By Kara Reinhardt, Cheapism.com
Many consumers flirt with cloud storage services — a few files here, a few files there. They take advantage of limited free storage space to back up important documents, access files from multiple devices, share files with others, and collaborate on projects. The number of subscriptions was expected to reach half a billion by the end of last year, according to market researcher IHS iSuppli.
Whether you’re playing the field to avoid paying for an upgrade or seeking a provider worthy of a long-term commitment, here are Cheapism’s top free services for cloud storage.
- Microsoft SkyDrive (starting at 7GB for free) offers the most complimentary storage and charges just 50 cents per gigabyte annually if you need more space: 20GB for $10 a year, 50GB for $25, 100GB for $50. This may be a Microsoft service, but it’s compatible with Apple products and Android phones in addition to Windows devices. Reviews highlight some unique capabilities: Users can not only share Microsoft Office files but edit them online through Office Web Apps and see the changes others make in real time. Users can also retrieve files remotely from an internet-connected PC with SkyDrive installed, even if the files haven’t been uploaded to the cloud.
- Dropbox (starting at 2GB for free) awards users an extra 500MB for each referral and offers other ways to earn more space, up to 18MB of free storage. The cheapest upgrade is 100GB for $99 a year and storage can exceed 1TB with a plan designed for multiple business users. Reviewers laud the system’s elegance and ease of use. Dropbox is also accessible on a wide array of devices, including Macs and PCs, iPhones and iPads, Android and BlackBerry phones, and Amazon’s Kindle Fire tablet.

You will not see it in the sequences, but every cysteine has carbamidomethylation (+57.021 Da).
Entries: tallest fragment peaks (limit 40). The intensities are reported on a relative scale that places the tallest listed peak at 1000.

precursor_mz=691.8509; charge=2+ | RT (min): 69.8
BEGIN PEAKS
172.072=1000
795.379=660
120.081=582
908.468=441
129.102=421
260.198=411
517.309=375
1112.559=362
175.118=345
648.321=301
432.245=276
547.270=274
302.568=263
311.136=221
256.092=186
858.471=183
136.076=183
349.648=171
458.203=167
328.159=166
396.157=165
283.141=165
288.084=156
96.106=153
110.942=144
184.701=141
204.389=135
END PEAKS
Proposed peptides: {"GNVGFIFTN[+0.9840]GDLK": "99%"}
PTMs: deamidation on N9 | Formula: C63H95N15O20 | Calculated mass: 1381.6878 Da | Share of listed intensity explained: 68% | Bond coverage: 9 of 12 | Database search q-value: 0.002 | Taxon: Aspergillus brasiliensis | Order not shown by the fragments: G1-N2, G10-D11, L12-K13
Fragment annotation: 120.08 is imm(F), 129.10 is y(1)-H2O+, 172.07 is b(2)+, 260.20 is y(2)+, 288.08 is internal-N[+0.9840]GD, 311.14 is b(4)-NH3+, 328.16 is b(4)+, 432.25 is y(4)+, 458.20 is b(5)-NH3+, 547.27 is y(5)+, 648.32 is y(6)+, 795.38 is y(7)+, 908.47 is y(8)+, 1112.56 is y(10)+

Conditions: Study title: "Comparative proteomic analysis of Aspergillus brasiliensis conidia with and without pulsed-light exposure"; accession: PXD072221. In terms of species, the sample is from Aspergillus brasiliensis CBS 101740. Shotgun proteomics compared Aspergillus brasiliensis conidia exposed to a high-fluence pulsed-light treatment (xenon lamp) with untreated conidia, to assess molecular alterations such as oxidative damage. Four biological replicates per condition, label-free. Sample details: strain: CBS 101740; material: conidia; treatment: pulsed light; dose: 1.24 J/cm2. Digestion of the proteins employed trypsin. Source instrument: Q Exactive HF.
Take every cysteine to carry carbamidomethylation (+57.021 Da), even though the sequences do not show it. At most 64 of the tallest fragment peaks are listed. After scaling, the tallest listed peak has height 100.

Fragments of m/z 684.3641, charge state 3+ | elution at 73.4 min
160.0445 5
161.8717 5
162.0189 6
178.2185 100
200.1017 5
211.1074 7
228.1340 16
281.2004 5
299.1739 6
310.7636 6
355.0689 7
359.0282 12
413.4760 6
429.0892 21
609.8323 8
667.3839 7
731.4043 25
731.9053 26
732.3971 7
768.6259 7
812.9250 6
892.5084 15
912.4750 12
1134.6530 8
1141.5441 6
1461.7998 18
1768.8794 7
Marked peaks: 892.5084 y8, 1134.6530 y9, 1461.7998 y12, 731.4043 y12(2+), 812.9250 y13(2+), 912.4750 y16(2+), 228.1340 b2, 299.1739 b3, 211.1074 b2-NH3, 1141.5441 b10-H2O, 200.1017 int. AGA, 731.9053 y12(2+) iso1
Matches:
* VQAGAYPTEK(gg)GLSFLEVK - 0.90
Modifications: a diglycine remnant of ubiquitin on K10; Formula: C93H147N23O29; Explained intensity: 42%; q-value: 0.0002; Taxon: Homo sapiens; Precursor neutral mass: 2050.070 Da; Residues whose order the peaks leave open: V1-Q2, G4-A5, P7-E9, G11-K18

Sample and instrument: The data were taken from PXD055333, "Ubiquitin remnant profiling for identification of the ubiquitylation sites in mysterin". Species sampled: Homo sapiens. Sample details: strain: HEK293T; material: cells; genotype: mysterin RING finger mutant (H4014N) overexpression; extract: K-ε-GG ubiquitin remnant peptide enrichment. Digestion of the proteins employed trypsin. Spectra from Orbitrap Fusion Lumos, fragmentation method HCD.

In addition to providing online cloud storage, both of these services let users access stored files offline, through desktop and mobile apps, and sync files across devices. This is where Dropbox really excels, according to reviews. It boasts broad compatibility and any change you make to a document in one place automatically shows up everywhere else.
Google Drive is another good free option, especially for consumers already steeped in Google’s online offerings. The web giant provides 5GB of free storage. Upgrades are a bit pricier than Microsoft SkyDrive but cheaper than Dropbox: 25GB for $2.49 a month and 100GB for $4.99 a month. Users can view more than 30 types of files through the online interface. The service is also set up for collaboration, letting users synchronously edit the same file online. However, more than one reviewer points out that Microsoft Office files must be converted to a Google format for editing.
The term “cloud storage” may make it sound like your files could disappear into thin air, but providers store them on secure servers in multiple locations. Even if one goes down, your stuff should be sitting safely elsewhere. Cloud services encrypt file transfers and require at least a password for access. They sometimes also offer two-step verification.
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